Hadassah, who was given the Babylonian name of Esther, was taken with other fair young virgins to the king's palace to replace the deposed Queen Vashti. Mordecai had taught Hadassah to conduct herself with self-confidence and sophistication. It likely came as no surprise to Mordecai when Esther was selected to become queen. He knew that God was present and moving in the situation for a divine purpose, so he wisely counseled his daughter to keep quiet about her origins from the king.
Mordecai held an office in the king's court. After Esther was chosen as queen, he exposed a plot to assassinate the king. The conspirators were hanged and Queen Esther saw to it that Mordecai's actions were recorded in the king's chronicles, although no reward was immediately offered.
But there was evil brewing in the shadows of the king's courts. Haman the Agagite had been appointed to the highest position in the kingdom, but Mordecai refused to bow to him. Haman became so infuriated that he devised a plan to destroy not only Mordecai, but all of the Judeans in the empire. The king gave Haman the authority to execute his plan, although the king was unaware of the nationality of his beloved queen. Haman had letters sent to every governor of every province that on a certain day they would coordinate the total annihilation of every Judean man, woman and child.
Mordecai learned of this devious plan. Seating himself before the king's gate, he wore sackcloth and ashes, wailing loudly. His reaction caught Esther's attention and through a messenger, she was notified of Haman's deadly conspiracy. Together they agreed that Esther should take the opportunity to reveal the plot to the king. In response, she requested that a banquet be held for only Haman and the king.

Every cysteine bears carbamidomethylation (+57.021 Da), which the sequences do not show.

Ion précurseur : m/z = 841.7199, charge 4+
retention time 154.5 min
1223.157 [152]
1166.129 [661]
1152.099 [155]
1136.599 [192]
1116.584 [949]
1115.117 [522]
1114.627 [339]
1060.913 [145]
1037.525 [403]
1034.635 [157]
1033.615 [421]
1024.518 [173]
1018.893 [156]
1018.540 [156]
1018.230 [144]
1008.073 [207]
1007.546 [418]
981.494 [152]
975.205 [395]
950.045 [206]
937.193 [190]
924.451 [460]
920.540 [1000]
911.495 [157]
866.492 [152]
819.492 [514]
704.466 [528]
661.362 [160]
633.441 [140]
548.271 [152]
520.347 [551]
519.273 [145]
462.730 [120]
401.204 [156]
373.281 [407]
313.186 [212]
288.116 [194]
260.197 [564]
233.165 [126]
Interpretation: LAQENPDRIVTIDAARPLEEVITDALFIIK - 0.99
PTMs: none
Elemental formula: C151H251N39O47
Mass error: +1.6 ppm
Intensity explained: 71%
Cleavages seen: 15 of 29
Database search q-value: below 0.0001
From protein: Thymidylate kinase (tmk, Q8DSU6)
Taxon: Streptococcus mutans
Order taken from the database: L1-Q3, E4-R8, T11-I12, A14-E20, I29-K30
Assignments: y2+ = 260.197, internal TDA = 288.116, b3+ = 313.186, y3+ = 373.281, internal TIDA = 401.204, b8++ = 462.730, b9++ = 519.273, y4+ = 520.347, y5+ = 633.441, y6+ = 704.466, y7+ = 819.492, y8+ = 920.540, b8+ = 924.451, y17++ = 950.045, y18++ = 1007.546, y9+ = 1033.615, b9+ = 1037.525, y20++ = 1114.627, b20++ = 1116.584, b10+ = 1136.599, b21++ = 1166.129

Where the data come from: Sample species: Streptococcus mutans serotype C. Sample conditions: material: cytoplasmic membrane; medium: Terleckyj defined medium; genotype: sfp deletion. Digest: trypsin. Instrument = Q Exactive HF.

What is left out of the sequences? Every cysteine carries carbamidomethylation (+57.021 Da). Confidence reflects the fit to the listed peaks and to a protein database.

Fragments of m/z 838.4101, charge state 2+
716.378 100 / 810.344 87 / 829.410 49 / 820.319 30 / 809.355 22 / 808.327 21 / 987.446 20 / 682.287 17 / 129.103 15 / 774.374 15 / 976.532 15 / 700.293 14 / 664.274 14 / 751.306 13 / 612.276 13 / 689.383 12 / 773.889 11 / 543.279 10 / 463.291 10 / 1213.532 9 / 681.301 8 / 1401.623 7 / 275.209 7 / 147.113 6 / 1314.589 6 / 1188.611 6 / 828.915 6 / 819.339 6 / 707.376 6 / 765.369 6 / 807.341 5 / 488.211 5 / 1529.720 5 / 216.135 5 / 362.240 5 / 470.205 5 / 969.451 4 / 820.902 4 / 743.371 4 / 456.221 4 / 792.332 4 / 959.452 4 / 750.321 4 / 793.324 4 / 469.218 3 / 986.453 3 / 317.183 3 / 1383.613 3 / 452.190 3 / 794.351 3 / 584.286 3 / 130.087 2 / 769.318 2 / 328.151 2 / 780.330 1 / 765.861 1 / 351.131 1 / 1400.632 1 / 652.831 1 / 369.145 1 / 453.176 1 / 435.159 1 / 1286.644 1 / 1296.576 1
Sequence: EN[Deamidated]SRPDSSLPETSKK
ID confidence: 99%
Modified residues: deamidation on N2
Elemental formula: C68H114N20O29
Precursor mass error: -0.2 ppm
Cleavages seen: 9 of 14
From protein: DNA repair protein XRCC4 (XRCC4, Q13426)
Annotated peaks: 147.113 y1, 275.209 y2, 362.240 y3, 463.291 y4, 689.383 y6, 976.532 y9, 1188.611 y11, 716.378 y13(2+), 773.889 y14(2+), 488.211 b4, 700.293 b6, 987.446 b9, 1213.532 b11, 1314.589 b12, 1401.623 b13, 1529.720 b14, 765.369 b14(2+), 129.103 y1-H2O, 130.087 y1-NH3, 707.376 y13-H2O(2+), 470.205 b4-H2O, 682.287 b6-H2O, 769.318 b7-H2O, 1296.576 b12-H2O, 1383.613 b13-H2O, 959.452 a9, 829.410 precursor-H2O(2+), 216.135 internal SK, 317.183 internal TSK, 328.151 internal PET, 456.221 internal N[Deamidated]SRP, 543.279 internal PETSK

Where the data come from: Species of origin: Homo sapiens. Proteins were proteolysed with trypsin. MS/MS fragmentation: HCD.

That night, the king could not sleep. When he asked for the chronicles to read, he discovered Mordecai's exposure of the assassination attempt, and that he had never been honored. The next morning the king asked Haman, What shall be done for the man whom the king delights to honor? Thinking the king was referring to him, Haman pompously suggested that such a man should be given a robe of the king, have a royal crest placed on his head and be paraded through the city on one of the king's horses, escorted by one of the king's top men, proclaiming, "Thus shall it be done to the man whom the king delights to honor!" Much to Haman's mortification, the king told Haman to do all he had suggested for Mordecai!
Haman obeyed, but went home humiliated. That night, at the banquet that Queen Esther had arranged, the king asked Esther what her special request was, offering up to half of his kingdom. Esther then revealed the wicked plan to exterminate her people and exposed Haman as the perpetrator.
Haman was hanged on the gallows he had built for Mordecai. Esther revealed to the king Mordecai's relationship to her and the king promoted him to Haman's position, giving him all of Haman's property. Mordecai used this opportunity to send out letters in the king's name that all Judeans were to unite, to arm and defend themselves against any that would assault them. The letters were distributed and the plan to destroy God's people was thwarted. Mordecai's powerful position emboldened God's people and empowered them to defend themselves.
Mordecai's excellence was recorded in the chronicles of the kings of Media and Persia. He was a man of commitment and courage, who walked with wisdom and sensitivity to God. He had tremendous love for Esther and all of God's people. Mordecai stood up to his adversary, risking his own life for the collective lives of his people, and earned a name and a reputation worthy of respect among God's people for all time.
"Mordecai the Jew became the prime minister, with authority next to that of King Xerxes himself. He was very great among the Jews, who held him in high esteem, because he continued to work for the good of his people and to speak up for the welfare of all their descendants." (Esther 10:3 NLT)